unity plus nilpotent is unit


If x is a nilpotent elementMathworldPlanetmath of a ring with unity 1 (which may be 0), then the sum 1+x is a unit of the ring.


If x=0, then 1+x=1, which is a unit. Thus, we may assume that x0.

Since x is nilpotent, there is a positive integer n such that xn=0. We multiply 1+x by another ring element:

(1+x)j=0n-1(-1)jxj = j=0n-1(-1)jxj+k=0n-1(-1)kxk+1
= j=0n-1(-1)jxj-k=1n(-1)kxk
= 1+j=1n-1(-1)jxj-k=1n-1(-1)kxk-(-1)nxn
= 1+0+0
= 1

(Note that the summations include the term  (-1)0x0, which is why x=0 is excluded from this case.)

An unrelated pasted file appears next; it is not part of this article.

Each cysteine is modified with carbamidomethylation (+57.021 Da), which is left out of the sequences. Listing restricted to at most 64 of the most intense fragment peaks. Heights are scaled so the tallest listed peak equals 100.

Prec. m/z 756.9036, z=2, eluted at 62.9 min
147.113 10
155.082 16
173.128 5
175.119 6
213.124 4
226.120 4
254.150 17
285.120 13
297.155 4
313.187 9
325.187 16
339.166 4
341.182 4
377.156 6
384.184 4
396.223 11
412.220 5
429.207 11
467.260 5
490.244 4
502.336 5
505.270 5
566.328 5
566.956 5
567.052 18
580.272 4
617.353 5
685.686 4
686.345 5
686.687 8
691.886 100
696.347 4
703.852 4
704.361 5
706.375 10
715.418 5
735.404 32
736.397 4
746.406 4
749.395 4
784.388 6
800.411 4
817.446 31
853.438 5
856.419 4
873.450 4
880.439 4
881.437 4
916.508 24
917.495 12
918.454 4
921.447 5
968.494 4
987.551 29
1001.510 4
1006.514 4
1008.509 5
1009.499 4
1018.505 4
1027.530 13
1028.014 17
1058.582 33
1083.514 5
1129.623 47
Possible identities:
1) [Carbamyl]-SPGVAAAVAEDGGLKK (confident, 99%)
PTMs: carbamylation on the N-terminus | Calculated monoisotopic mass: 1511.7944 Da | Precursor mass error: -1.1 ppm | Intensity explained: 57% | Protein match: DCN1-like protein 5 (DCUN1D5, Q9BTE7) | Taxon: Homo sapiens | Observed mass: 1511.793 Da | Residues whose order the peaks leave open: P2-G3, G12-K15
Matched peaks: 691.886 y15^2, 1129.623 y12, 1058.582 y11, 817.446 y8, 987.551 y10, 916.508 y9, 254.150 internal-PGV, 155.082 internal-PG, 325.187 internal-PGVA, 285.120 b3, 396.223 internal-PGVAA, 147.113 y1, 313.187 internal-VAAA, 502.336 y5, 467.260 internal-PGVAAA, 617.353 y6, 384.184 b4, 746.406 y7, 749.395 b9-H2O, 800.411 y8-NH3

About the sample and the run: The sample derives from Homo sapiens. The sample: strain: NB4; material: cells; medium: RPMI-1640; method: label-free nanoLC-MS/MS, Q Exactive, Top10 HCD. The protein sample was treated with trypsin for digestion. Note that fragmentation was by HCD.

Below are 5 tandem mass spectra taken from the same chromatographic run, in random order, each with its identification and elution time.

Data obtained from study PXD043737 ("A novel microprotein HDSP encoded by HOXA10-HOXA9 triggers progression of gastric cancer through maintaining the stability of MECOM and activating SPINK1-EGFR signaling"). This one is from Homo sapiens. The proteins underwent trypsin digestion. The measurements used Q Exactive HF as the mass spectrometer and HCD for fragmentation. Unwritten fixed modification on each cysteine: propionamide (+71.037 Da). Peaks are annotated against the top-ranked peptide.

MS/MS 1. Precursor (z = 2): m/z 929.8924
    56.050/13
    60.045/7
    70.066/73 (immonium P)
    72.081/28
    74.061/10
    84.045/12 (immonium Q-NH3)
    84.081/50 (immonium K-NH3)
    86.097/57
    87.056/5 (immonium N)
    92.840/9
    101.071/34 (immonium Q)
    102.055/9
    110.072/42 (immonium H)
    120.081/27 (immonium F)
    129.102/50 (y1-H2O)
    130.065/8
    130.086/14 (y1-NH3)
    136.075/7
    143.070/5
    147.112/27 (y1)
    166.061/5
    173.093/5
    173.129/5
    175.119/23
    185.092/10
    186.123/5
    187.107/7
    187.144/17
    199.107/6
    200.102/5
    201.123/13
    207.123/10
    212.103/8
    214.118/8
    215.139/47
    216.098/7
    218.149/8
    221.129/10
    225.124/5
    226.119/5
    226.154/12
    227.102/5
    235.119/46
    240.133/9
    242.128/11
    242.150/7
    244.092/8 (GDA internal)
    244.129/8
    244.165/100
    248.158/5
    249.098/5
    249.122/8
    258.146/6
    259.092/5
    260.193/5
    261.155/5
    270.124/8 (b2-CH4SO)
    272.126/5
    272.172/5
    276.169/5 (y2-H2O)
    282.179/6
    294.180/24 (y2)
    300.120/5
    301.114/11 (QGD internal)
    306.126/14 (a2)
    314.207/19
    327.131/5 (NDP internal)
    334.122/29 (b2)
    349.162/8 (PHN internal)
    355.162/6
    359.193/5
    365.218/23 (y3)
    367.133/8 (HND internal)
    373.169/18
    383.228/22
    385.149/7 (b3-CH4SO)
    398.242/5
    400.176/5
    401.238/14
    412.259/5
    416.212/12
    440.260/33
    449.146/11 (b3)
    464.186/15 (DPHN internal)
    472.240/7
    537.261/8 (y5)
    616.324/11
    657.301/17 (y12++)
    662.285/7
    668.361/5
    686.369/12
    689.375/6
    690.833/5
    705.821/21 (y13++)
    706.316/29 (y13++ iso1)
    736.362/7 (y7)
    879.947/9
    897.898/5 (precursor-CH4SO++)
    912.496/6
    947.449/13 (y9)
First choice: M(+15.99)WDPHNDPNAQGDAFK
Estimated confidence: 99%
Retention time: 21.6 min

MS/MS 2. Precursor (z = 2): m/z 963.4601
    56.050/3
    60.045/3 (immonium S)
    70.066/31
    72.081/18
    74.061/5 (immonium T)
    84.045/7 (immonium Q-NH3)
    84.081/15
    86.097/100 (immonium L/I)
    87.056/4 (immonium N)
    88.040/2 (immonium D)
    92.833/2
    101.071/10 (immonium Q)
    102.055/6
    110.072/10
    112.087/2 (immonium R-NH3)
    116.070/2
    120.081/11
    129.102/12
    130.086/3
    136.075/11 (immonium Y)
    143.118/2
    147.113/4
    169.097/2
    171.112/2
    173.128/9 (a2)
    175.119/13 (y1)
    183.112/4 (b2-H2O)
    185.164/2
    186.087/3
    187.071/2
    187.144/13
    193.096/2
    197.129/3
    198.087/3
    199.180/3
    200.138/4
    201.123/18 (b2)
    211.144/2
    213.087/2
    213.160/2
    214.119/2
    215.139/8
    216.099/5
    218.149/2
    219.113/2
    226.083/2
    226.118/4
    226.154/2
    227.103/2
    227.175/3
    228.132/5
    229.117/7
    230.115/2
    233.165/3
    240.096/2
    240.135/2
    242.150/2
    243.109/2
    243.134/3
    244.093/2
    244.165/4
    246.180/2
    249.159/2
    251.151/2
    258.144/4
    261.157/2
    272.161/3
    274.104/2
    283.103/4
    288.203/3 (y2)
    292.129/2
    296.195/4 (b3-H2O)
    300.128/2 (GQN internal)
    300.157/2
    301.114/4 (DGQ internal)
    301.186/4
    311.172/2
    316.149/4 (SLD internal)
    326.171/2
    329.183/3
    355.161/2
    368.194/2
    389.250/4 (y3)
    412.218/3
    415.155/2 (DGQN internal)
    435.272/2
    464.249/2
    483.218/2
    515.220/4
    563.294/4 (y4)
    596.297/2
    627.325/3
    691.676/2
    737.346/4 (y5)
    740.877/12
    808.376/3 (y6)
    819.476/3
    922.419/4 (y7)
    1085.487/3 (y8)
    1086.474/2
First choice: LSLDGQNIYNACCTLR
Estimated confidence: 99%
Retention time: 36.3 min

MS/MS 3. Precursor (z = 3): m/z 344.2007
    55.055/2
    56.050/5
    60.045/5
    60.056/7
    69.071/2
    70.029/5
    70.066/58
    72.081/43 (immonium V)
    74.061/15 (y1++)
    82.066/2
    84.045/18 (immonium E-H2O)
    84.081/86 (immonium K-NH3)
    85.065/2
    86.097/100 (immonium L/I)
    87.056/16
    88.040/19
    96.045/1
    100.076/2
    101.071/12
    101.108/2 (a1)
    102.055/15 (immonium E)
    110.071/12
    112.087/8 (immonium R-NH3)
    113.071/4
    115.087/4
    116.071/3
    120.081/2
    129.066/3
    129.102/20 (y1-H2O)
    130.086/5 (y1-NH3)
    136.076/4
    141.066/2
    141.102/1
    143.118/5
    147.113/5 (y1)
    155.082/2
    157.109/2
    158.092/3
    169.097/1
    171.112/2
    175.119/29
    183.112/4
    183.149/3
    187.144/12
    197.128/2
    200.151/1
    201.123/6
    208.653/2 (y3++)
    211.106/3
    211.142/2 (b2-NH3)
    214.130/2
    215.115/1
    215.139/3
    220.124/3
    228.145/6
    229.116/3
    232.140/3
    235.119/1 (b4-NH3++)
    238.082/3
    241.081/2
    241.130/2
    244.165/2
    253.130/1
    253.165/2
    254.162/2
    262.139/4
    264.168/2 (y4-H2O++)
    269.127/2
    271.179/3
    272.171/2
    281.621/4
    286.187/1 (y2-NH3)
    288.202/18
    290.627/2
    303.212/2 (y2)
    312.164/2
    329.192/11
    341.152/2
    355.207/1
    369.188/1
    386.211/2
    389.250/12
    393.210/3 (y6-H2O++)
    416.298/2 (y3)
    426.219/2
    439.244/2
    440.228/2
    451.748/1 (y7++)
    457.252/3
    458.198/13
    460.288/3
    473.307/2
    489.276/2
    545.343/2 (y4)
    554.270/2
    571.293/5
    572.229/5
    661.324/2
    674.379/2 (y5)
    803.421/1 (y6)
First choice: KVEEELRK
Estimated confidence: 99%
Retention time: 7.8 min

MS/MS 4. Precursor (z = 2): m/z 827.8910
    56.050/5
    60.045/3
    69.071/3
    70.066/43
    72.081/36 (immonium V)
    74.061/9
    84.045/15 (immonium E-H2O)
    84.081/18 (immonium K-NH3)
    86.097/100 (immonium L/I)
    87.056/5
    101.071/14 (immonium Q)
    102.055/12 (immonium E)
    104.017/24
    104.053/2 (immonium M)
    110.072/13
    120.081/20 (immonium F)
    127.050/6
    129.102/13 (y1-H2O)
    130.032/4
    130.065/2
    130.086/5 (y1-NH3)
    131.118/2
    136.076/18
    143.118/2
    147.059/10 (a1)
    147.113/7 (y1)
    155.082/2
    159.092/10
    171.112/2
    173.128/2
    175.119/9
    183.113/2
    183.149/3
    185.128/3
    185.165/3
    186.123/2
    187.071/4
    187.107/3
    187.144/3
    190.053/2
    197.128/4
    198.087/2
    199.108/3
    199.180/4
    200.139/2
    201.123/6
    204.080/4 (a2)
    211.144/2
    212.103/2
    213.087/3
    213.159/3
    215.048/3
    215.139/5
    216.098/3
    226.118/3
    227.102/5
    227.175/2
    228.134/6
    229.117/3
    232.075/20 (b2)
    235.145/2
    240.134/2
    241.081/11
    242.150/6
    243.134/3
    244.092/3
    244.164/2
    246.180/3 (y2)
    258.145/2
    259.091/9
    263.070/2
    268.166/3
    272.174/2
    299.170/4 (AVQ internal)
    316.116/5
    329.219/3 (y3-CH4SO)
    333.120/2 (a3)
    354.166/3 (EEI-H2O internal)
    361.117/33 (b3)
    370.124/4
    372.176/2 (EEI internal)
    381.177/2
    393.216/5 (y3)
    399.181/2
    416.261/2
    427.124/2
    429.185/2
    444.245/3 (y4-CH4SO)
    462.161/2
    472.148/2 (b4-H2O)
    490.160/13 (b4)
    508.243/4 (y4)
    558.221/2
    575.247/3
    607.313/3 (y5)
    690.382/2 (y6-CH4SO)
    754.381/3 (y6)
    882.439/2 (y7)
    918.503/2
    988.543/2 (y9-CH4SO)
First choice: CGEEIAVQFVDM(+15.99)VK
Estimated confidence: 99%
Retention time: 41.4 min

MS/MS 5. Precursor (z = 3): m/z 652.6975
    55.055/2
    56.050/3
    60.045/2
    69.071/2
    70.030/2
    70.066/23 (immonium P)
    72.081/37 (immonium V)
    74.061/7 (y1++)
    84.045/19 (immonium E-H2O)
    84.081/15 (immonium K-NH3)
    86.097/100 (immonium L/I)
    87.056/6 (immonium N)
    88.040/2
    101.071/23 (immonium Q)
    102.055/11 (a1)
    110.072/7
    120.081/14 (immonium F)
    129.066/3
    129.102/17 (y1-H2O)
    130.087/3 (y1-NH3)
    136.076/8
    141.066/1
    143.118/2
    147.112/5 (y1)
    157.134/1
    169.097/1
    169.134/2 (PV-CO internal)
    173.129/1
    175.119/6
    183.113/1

The reversed multiplicationPlanetmathPlanetmath gives the same result. Therefore, 1+x has a multiplicative inverse and thus is a unit. ∎

Note that there is a this proof and geometric series: The goal was to produce a multiplicative inverse of 1+x, and geometric series yields that


provided that the summation converges (http://planetmath.org/AbsoluteConvergence). Since x is nilpotent, the summation has a finite number of nonzero terms and thus .

Title unity plus nilpotent is unit
Canonical name UnityPlusNilpotentIsUnit
Date of creation 2013-03-22 15:11:54
Last modified on 2013-03-22 15:11:54
Owner Wkbj79 (1863)
Last modified by Wkbj79 (1863)
Numerical id 21
Author Wkbj79 (1863)
Entry type Theorem
Classification msc 13A10
Classification msc 16U60
Related topic DivisibilityInRings